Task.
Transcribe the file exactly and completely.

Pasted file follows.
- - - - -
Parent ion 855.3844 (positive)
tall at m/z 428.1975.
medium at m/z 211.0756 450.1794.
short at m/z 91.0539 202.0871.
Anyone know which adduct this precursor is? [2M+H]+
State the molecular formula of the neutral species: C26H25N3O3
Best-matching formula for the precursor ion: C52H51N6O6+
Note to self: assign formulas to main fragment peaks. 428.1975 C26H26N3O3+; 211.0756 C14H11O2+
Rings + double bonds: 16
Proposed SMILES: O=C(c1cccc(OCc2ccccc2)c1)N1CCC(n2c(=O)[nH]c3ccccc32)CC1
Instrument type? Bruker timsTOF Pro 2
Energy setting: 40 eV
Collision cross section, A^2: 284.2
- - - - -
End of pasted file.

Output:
Parent ion 855.3844 (positive)
tall at m/z 428.1975.
medium at m/z 211.0756 450.1794.
short at m/z 91.0539 202.0871.
Anyone know which adduct this precursor is? [2M+H]+
State the molecular formula of the neutral species: C26H25N3O3
Best-matching formula for the precursor ion: C52H51N6O6+
Note to self: assign formulas to main fragment peaks. 428.1975 C26H26N3O3+; 211.0756 C14H11O2+
Rings + double bonds: 16
Proposed SMILES: O=C(c1cccc(OCc2ccccc2)c1)N1CCC(n2c(=O)[nH]c3ccccc32)CC1
Instrument type? Bruker timsTOF Pro 2
Energy setting: 40 eV
Collision cross section, A^2: 284.2